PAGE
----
Presentation #403.04 in the session Radial Velocity 2.
Since the first detection of extrasolar planet around Main Sequence star in 1995, about 1000 exoplanets have been detected thanks to the radial velocity (RV) method. Thanks to the increasing monitoring time up to 30 years long-period giant planet with orbital properties close to the giant planets of the solar system can now be, in principle, detected, and recent studies have determined the radial distribution of giant planets from a few tenths to more than 10 au, with the goal of constraining planet formation processes. Based on the detections in the CORALIE-HARPS (resp. Keck-HIRES, APF-Levy and LICK-Hamilton) survey and an estimate of the survey completeness, the studies of the radial distribution of Fernandes et al. 2019 and Fulton et al. 2021 showed a peak of the occurrence rate around 3 au, close to the snow line around solar-like stars, and a decrease in the number of giant planets by star beyond. Those variations could therefore be in agreement with the most accepted formation model for the solar system giant planets.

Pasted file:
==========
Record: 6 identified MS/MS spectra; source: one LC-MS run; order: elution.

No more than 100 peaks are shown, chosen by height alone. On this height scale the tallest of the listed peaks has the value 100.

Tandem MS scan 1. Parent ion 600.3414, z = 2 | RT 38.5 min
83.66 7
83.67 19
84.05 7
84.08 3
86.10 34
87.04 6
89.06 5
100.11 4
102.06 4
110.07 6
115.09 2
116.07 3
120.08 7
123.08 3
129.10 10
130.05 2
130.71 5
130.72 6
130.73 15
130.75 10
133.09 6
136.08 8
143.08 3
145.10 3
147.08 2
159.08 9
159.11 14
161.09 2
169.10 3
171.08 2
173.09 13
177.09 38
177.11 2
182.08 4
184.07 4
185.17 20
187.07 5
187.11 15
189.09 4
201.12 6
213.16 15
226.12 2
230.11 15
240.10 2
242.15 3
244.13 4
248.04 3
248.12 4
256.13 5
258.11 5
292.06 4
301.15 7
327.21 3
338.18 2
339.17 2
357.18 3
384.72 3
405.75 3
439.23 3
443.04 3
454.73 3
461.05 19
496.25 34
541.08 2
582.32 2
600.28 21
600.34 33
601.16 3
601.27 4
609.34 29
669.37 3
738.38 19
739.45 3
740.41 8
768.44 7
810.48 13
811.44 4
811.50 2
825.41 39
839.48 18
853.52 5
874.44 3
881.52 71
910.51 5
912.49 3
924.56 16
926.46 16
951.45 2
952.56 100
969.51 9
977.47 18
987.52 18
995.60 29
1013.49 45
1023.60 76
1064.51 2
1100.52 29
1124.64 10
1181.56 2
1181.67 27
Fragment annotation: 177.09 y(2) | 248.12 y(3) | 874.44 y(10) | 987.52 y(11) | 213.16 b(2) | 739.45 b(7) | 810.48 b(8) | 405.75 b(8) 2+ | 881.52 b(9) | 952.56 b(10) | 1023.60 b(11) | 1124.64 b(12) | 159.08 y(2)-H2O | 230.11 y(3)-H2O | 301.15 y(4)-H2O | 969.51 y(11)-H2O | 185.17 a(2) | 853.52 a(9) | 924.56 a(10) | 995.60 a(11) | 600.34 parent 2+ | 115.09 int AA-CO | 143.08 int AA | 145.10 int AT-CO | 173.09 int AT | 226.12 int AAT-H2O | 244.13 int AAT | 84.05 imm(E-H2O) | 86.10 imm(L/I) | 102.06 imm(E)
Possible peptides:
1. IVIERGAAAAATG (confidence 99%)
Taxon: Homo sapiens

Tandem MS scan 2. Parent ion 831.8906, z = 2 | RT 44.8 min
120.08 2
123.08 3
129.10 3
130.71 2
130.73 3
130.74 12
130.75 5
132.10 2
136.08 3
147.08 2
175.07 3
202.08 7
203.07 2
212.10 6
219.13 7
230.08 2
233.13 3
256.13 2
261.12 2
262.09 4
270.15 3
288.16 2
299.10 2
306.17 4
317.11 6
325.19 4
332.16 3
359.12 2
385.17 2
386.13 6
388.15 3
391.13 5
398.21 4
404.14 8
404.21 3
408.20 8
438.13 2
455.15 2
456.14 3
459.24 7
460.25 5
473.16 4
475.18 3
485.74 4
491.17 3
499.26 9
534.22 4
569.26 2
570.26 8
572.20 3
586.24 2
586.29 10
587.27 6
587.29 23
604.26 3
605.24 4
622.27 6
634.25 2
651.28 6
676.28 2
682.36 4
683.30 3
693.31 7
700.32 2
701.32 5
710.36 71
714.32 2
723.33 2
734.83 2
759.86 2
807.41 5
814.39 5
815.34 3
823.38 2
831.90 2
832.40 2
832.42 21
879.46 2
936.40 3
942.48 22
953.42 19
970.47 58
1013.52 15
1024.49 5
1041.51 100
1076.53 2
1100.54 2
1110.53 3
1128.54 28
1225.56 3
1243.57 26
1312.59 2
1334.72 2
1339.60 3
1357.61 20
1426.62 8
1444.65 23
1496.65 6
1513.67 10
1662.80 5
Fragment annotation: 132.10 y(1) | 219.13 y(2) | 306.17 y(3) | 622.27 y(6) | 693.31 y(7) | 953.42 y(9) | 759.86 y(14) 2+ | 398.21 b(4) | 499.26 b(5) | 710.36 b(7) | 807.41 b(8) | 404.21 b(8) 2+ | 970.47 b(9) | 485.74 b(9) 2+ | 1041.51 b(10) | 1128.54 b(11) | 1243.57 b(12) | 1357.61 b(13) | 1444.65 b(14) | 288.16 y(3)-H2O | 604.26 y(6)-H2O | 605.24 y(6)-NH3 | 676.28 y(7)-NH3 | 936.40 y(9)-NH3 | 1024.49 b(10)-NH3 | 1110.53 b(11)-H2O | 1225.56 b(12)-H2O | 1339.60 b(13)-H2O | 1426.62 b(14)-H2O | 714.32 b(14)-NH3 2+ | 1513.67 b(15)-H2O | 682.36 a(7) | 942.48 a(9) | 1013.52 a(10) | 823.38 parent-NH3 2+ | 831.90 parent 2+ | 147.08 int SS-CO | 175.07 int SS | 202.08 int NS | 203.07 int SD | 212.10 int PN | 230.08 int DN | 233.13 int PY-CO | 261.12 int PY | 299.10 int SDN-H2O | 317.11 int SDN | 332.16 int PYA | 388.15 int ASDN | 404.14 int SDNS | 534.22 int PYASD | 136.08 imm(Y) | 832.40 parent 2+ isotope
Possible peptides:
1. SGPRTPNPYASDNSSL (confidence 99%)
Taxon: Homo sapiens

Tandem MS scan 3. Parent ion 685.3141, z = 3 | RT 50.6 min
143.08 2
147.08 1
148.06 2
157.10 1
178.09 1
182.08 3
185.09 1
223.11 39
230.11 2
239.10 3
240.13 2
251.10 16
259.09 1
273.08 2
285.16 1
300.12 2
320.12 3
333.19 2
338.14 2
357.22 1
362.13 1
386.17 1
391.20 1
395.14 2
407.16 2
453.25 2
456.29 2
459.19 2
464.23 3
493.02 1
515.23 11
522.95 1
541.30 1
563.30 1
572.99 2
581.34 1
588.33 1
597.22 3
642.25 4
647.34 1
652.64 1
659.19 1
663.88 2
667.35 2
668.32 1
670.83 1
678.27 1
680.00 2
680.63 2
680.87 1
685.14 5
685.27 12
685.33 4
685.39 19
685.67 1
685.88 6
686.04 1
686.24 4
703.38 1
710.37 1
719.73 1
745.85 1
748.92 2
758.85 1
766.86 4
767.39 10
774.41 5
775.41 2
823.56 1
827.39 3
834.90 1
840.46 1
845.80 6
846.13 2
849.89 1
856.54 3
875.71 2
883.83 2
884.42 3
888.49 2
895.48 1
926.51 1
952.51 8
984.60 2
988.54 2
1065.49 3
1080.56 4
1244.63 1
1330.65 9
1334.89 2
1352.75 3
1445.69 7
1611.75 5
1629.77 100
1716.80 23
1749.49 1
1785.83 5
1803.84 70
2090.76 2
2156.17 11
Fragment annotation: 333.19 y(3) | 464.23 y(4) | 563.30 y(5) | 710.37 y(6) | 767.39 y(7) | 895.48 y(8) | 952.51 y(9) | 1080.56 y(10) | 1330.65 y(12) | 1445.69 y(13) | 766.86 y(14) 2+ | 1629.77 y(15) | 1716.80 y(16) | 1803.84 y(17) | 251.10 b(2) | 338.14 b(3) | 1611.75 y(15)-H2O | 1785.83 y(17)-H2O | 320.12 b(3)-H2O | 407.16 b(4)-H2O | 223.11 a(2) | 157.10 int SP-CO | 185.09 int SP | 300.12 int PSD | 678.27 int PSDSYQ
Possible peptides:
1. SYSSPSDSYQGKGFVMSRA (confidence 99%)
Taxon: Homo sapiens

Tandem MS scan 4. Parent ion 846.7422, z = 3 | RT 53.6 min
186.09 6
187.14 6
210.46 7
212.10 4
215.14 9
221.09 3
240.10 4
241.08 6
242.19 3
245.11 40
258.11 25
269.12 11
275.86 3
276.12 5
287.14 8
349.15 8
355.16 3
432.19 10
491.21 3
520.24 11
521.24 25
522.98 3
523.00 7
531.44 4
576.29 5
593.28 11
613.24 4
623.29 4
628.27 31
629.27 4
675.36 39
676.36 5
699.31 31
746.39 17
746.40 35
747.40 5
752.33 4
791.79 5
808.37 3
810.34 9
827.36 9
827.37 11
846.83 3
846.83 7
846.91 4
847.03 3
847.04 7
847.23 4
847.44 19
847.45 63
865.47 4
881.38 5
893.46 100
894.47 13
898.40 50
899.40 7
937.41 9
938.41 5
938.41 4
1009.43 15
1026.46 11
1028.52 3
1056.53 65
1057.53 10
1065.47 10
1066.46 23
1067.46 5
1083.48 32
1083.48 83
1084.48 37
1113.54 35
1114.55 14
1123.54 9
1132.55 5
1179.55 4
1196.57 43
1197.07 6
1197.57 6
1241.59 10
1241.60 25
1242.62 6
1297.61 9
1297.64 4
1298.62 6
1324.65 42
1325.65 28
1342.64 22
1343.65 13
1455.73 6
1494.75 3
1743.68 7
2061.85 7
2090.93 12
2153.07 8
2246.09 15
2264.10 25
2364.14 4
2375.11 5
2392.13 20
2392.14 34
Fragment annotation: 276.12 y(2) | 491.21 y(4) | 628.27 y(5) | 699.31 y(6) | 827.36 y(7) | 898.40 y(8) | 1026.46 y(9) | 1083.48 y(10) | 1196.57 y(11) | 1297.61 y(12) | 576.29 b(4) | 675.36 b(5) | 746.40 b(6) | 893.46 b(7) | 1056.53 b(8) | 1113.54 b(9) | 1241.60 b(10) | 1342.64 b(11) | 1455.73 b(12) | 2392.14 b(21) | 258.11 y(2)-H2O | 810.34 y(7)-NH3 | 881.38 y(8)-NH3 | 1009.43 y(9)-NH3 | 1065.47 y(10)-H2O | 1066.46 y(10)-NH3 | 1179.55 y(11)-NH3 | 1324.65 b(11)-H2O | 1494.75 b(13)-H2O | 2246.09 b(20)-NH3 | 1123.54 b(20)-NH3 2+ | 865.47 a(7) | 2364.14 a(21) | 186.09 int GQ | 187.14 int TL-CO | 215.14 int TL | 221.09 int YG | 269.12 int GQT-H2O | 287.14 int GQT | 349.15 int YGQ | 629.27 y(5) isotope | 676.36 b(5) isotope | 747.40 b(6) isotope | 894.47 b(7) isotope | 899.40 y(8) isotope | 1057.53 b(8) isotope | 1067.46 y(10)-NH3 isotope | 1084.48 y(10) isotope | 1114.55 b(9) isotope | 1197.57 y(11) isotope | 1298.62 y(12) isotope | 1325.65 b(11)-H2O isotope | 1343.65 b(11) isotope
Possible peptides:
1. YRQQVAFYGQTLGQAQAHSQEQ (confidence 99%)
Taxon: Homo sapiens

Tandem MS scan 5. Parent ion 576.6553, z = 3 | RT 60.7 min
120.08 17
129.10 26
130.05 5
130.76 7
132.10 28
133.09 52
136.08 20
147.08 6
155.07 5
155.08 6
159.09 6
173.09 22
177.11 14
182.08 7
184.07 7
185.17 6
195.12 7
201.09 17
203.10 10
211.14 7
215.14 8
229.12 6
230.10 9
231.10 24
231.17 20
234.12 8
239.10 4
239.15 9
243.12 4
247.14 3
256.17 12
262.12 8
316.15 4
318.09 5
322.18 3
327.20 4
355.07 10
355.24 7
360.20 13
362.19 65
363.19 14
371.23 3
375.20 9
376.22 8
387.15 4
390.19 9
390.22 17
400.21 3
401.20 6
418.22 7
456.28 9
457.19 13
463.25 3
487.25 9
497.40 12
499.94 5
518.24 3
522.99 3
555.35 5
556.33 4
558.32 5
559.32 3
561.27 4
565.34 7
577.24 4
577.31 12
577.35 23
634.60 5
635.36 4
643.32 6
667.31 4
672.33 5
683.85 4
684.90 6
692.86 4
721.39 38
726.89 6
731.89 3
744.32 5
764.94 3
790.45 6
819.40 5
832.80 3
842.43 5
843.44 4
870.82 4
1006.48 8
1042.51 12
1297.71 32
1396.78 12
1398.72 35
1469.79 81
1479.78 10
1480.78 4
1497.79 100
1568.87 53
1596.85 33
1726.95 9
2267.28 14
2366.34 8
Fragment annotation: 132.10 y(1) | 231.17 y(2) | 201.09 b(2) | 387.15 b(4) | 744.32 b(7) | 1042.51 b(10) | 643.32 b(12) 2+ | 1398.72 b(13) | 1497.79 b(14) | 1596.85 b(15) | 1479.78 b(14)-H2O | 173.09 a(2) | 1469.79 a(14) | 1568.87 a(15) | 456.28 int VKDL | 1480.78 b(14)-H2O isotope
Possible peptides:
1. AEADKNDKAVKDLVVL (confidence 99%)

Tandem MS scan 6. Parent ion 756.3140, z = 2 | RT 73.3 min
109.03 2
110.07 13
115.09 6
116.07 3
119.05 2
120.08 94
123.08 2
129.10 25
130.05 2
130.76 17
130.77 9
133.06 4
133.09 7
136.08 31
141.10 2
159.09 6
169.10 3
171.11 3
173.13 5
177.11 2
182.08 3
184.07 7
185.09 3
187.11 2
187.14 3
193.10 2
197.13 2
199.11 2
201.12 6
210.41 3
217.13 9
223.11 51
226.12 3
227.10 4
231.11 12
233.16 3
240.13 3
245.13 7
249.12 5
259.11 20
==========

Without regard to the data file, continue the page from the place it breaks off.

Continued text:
We re-analysed the longest period planets identified in the two surveys. We show the results of this new analysis, and the consequences on the radial distributions of long period radial velocity giant planets.
Additional RV measurements and the use of other detection techniques are needed to constrain the radial distribution of the giant planets beyond the snow line and to interpreted those radial distributions.